3. This really hits home for me, since I find myself often exhibiting these behaviors. When student misconceptions pop up in discussion, I often find myself thinking "ah-ha" and try to steer conversation toward addressing them. This has given me a lot to think about and work on. But I'm wondering if you might have some footage, or some dialogue showing a preferable alternative to a misconceptions listener.

  4. @quantumprogress I feel like I should say that I think these behaviors can be very positive elements of classroom discourse, especially within a well rounded diet of listening and engagement behaviors.

    I think you do right by yours students to notice and talk about misconceptions. To never steer the conversation toward misconceptions (and towards addressing them) would be silly.

    I will work on a post to address some footage or dialogue that get at alternative ways of listening.

  5. "They often have developed a good poker face to use with students. Because of this, they too often engage with students in a way that involves a significant degree of deceit."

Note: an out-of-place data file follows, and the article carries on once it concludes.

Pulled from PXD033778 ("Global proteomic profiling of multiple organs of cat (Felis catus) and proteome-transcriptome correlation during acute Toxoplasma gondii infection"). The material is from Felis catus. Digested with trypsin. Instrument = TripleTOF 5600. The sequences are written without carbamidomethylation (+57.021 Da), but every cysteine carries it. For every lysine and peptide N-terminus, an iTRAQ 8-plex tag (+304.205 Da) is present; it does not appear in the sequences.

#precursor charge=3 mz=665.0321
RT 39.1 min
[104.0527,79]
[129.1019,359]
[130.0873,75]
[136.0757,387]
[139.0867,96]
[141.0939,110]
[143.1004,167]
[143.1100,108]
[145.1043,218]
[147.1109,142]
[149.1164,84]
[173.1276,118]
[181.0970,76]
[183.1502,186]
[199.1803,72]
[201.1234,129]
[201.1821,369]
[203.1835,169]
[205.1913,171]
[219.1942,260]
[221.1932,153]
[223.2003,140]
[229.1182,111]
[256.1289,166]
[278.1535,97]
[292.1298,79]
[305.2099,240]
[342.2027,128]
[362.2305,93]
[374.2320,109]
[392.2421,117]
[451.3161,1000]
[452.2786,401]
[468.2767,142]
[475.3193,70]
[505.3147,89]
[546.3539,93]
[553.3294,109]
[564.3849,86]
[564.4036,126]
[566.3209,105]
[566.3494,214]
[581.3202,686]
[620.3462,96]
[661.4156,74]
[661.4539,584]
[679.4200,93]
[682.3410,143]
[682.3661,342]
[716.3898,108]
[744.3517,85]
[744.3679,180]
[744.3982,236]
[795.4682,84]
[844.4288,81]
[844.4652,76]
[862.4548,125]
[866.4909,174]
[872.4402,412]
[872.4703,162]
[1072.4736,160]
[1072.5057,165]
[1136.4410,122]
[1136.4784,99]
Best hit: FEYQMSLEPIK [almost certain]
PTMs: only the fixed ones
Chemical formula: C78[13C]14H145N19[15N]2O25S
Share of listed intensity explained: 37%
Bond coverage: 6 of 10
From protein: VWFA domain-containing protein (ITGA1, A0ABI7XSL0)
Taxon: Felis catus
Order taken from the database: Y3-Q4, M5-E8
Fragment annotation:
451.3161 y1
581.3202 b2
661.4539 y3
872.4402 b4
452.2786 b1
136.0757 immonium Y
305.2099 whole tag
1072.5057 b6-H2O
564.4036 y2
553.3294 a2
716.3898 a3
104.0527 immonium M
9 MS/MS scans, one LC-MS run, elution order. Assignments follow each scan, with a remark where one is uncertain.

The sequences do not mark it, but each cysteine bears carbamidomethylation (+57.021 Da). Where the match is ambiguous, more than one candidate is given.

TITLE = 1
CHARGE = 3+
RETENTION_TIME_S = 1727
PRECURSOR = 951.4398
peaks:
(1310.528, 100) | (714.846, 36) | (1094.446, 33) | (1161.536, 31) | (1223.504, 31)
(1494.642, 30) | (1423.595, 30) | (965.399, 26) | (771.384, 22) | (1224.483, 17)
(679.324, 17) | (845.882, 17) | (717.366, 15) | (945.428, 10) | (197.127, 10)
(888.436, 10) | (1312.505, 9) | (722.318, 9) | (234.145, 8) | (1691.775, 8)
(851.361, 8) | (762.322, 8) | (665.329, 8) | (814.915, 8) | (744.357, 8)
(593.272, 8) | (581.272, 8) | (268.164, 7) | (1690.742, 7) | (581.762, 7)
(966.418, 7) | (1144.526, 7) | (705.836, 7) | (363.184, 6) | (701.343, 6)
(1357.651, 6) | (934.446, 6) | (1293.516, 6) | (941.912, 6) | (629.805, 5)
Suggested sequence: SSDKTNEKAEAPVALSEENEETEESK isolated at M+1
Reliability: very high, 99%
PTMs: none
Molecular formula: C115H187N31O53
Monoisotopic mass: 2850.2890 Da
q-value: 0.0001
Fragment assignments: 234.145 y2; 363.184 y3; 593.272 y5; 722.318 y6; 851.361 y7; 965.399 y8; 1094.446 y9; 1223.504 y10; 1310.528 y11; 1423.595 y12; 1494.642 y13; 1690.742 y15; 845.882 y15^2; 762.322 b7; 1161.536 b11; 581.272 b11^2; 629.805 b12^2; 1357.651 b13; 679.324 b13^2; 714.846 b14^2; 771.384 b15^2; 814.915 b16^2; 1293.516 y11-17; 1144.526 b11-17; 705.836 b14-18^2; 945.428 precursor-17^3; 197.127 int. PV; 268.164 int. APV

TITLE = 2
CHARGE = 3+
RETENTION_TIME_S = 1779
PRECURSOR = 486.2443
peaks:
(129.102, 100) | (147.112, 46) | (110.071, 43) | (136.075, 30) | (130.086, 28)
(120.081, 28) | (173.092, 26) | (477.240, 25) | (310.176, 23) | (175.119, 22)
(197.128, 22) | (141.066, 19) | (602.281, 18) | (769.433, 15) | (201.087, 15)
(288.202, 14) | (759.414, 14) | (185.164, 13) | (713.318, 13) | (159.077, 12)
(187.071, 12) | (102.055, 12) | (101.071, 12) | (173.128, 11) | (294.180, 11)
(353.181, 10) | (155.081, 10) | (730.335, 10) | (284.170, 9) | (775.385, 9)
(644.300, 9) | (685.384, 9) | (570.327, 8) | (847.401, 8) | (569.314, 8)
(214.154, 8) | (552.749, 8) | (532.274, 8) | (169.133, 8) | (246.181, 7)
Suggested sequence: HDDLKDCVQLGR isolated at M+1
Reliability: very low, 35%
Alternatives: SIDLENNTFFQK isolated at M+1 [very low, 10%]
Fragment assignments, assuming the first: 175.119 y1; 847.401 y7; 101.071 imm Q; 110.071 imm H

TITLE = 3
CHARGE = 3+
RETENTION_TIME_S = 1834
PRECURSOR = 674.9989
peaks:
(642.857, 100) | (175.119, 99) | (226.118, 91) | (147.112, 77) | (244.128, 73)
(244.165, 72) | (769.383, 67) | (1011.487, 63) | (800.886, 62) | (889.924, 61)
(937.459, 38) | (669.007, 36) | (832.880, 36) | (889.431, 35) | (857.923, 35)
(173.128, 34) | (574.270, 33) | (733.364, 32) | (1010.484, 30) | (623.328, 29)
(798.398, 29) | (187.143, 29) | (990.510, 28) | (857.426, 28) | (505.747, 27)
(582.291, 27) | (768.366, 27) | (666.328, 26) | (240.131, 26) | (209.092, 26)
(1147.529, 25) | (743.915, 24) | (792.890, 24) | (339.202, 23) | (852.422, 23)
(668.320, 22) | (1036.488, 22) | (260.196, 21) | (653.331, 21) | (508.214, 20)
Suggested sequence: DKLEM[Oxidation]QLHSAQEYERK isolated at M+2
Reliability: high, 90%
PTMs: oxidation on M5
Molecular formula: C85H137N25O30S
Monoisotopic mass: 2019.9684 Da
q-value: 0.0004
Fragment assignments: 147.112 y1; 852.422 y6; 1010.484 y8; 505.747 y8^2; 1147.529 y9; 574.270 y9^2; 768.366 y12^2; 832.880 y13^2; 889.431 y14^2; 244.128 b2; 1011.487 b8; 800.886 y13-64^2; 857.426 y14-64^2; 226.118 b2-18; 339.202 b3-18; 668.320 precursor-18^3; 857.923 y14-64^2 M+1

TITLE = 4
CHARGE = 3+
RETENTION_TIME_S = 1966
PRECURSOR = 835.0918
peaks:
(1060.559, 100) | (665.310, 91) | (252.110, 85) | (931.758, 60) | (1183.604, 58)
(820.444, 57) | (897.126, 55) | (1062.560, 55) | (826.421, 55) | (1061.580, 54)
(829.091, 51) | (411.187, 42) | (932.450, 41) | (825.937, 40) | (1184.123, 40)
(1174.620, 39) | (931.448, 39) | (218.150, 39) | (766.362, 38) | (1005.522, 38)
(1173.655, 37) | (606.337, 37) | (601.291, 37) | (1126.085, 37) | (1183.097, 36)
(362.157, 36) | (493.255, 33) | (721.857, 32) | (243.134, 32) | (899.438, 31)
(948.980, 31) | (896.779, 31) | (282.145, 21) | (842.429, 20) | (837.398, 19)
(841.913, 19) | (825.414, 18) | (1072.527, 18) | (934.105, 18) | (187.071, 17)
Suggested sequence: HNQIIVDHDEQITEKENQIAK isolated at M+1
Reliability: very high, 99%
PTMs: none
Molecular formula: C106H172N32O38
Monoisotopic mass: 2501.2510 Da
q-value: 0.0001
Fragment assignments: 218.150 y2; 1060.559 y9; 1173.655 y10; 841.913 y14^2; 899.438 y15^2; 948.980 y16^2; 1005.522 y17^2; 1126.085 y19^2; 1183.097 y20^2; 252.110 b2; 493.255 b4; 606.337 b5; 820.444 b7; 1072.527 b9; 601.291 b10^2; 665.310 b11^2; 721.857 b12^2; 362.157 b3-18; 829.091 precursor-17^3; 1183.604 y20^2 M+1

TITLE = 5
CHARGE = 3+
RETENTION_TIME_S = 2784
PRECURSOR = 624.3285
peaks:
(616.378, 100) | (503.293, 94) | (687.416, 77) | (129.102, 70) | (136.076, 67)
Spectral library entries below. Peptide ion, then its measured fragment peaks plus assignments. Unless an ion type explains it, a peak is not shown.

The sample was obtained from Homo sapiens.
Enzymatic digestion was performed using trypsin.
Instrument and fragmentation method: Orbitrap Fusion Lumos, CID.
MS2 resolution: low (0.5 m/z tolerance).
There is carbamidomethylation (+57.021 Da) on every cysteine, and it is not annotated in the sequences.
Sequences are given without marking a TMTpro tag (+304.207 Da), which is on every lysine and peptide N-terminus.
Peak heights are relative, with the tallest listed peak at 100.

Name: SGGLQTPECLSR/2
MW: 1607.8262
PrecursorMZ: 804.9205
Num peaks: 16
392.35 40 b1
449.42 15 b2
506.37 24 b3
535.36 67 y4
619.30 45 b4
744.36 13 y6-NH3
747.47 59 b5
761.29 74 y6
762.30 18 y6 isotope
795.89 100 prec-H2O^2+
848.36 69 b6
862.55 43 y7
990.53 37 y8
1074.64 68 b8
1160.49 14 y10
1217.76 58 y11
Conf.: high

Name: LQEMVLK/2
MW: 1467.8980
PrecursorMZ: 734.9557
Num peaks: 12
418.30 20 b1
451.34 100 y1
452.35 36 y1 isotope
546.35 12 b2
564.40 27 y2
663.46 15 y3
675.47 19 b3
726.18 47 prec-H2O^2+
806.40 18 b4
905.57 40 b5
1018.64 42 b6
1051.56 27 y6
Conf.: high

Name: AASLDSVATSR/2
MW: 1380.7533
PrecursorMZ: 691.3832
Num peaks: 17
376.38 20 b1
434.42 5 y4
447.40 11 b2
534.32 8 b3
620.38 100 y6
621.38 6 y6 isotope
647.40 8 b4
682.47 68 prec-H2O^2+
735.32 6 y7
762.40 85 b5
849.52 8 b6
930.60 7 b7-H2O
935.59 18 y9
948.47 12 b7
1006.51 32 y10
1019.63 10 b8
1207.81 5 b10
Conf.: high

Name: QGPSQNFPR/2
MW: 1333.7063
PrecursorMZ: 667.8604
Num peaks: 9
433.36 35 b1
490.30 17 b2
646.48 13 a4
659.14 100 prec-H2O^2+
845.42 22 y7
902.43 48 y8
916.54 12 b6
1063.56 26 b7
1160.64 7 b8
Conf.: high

I think the poker face is about making yourself remote, or opaque: you don't want the students to know what you're thinking, ostensibly because you don't want to "give it away," but also because what you're thinking is perhaps insulting to the student. So you are deceitful in the sense of pretending you are thinking nothing at all, when actually what you're thinking is a big deal.

    I think this particular kind of falseness, in the form of remoteness, is very bothersome to students (and anyone). When we don't know where the other person is coming from, we get anxious and don't show our cards. And if students aren't willing to share their ideas, our opportunities for formative assessment are going to be more limited.